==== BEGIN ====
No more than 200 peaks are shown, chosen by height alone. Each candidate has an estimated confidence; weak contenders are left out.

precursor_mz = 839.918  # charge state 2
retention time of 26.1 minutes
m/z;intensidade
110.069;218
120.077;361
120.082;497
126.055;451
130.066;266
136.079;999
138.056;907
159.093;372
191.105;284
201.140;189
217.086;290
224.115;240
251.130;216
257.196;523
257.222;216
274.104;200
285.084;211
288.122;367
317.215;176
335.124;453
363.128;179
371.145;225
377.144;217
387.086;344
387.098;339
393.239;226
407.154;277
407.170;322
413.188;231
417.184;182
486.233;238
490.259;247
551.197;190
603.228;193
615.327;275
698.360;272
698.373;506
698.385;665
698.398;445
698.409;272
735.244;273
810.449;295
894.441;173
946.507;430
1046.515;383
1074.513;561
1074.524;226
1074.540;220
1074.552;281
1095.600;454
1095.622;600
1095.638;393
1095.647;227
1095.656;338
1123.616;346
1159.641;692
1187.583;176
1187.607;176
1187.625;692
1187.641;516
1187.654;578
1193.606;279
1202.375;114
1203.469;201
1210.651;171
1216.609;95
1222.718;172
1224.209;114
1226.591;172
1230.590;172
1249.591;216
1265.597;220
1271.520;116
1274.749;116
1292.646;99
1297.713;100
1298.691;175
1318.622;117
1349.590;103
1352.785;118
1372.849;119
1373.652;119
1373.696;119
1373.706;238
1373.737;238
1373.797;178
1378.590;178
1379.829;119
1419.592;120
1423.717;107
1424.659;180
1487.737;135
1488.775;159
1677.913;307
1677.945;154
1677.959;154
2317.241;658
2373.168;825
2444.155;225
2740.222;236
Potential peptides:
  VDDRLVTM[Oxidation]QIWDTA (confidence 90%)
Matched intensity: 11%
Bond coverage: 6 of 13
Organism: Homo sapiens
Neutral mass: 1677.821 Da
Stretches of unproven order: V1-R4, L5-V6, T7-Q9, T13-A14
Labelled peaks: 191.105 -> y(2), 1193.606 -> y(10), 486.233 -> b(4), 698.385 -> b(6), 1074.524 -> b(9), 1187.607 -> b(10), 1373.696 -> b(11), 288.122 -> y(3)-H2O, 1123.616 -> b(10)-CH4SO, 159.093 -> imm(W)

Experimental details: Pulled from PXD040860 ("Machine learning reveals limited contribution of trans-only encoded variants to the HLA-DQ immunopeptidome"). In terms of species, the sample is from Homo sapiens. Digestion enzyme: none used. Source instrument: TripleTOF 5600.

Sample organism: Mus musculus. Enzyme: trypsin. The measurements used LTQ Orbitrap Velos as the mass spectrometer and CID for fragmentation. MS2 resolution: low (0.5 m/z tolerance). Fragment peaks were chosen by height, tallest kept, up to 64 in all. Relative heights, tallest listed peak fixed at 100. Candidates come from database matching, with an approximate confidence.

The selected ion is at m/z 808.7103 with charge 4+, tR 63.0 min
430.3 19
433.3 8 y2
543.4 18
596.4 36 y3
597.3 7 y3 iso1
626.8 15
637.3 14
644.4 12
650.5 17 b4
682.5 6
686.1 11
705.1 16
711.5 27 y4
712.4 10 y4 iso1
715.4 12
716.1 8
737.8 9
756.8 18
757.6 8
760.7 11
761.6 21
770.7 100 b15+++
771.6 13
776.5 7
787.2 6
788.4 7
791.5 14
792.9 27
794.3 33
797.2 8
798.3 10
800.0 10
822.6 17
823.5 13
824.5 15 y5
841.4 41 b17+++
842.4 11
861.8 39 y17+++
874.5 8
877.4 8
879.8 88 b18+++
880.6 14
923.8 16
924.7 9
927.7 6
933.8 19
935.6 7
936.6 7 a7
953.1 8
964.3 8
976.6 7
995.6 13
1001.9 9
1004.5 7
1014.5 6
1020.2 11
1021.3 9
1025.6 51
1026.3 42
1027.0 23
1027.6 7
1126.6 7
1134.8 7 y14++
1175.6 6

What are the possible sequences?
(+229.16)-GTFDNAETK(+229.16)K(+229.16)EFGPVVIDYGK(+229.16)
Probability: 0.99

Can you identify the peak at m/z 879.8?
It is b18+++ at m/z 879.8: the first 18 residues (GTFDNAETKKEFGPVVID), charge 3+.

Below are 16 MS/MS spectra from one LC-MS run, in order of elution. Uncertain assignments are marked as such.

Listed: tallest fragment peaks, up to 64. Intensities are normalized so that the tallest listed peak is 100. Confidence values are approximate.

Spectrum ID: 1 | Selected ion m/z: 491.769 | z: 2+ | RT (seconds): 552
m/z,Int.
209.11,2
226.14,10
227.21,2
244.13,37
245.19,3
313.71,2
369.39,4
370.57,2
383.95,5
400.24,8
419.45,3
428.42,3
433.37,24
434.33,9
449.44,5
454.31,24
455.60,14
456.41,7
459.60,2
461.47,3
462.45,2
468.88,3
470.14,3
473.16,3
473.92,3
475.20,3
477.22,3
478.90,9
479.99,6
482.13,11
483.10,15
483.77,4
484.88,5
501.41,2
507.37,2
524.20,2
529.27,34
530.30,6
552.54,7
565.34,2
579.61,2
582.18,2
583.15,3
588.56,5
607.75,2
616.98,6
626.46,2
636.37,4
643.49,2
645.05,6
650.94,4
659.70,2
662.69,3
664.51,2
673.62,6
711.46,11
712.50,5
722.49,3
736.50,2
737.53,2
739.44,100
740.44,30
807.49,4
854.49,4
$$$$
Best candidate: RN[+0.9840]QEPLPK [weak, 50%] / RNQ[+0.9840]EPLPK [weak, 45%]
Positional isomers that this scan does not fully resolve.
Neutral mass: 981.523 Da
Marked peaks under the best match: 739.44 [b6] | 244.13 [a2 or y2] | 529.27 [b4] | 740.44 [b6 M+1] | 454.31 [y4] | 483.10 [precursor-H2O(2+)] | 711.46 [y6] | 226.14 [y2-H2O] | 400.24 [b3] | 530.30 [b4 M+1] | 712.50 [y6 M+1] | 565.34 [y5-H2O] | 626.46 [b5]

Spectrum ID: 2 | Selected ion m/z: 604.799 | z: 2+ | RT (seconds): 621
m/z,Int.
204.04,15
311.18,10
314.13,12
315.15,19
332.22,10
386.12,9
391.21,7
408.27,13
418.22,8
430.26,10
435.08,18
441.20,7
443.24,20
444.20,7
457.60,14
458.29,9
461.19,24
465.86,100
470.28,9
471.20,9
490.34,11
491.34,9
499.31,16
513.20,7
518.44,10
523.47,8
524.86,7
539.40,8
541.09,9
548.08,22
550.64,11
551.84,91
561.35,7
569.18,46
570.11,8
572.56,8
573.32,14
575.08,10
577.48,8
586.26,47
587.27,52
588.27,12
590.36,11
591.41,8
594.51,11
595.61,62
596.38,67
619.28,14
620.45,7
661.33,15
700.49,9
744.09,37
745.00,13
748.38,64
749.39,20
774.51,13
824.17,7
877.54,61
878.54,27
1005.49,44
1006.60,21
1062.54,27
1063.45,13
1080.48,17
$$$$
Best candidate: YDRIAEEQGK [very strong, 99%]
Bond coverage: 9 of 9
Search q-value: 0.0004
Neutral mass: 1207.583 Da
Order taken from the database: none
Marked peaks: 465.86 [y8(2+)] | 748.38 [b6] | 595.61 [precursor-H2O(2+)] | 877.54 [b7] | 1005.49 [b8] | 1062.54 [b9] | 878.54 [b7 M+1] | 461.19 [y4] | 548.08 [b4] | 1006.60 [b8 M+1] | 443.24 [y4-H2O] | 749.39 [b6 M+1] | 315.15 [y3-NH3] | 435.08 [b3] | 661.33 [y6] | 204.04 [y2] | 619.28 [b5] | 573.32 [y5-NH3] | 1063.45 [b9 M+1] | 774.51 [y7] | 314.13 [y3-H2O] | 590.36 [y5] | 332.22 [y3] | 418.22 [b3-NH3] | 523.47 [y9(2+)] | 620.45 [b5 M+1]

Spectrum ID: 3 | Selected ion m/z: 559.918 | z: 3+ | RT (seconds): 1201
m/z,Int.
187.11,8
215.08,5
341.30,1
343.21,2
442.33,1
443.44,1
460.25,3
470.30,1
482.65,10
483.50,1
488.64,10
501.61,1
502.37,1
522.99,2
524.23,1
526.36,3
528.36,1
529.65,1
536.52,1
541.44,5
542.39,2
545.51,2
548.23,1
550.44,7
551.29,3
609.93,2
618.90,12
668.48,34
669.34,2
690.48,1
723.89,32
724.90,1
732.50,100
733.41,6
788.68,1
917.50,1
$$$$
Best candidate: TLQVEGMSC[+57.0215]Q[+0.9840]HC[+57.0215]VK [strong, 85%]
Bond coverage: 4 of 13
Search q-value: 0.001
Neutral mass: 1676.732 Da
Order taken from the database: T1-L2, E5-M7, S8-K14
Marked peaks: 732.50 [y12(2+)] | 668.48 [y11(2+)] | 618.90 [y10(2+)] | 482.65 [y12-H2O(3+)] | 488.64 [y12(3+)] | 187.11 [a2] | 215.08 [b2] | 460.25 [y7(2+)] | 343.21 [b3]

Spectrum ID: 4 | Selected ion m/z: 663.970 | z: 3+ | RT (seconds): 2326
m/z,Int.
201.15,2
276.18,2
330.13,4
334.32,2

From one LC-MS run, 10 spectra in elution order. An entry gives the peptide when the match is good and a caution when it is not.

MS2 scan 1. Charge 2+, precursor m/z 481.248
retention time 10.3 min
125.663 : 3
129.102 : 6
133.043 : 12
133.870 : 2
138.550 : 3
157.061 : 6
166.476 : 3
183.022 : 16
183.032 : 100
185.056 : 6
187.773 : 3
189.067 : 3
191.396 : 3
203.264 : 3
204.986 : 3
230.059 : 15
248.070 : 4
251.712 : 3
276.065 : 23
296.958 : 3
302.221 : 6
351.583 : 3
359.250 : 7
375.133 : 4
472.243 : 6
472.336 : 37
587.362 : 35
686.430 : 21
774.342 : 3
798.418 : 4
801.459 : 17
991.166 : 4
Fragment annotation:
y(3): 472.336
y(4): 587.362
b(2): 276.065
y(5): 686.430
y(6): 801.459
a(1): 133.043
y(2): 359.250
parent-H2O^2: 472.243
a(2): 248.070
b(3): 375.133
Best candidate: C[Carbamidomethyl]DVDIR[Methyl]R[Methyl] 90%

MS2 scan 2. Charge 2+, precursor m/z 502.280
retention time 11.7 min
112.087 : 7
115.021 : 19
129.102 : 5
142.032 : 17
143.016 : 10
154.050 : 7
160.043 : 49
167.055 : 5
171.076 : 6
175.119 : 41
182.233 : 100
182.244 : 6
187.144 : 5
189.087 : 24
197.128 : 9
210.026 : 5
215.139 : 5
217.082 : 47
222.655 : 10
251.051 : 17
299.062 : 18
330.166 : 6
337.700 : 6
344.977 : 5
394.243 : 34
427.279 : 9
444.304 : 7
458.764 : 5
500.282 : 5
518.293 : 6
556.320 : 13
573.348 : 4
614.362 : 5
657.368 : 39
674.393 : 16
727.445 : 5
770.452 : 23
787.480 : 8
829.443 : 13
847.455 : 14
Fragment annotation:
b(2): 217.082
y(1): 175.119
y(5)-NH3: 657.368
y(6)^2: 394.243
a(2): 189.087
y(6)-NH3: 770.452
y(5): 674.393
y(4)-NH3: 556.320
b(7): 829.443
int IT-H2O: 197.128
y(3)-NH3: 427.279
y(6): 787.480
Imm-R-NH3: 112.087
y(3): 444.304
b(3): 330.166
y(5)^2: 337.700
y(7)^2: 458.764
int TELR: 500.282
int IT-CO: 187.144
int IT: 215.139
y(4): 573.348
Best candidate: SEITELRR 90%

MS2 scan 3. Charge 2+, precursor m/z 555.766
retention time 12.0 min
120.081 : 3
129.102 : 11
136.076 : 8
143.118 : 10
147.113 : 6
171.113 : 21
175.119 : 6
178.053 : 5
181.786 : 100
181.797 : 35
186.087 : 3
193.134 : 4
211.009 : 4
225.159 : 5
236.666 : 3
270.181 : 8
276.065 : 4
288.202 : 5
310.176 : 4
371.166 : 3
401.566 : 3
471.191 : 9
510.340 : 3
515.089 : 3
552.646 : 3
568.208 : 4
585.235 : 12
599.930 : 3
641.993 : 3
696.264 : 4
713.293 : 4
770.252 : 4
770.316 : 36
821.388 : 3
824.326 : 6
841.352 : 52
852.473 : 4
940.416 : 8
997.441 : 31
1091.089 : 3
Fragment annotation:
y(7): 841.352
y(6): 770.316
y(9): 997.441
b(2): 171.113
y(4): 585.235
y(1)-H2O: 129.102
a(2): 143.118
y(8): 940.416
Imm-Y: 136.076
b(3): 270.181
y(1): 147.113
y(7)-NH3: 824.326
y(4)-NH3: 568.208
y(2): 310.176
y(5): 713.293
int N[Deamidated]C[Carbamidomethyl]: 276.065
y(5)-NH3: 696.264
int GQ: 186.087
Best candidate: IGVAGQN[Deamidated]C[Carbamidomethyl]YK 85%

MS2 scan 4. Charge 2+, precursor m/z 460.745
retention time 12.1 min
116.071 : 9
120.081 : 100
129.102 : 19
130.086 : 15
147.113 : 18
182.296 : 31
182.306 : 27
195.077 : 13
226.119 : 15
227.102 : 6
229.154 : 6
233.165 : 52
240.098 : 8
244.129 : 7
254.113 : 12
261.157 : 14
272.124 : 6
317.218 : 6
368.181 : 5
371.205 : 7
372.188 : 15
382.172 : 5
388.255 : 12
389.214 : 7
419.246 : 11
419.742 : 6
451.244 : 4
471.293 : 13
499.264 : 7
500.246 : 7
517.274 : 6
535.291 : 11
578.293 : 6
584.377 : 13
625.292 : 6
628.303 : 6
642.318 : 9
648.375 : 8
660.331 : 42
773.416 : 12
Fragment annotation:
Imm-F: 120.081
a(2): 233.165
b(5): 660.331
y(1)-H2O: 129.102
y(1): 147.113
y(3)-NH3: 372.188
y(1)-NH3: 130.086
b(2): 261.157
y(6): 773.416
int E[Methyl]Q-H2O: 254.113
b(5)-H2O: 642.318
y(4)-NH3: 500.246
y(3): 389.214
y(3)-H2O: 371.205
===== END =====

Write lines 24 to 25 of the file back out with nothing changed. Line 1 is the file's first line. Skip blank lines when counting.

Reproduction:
335.124;453
363.128;179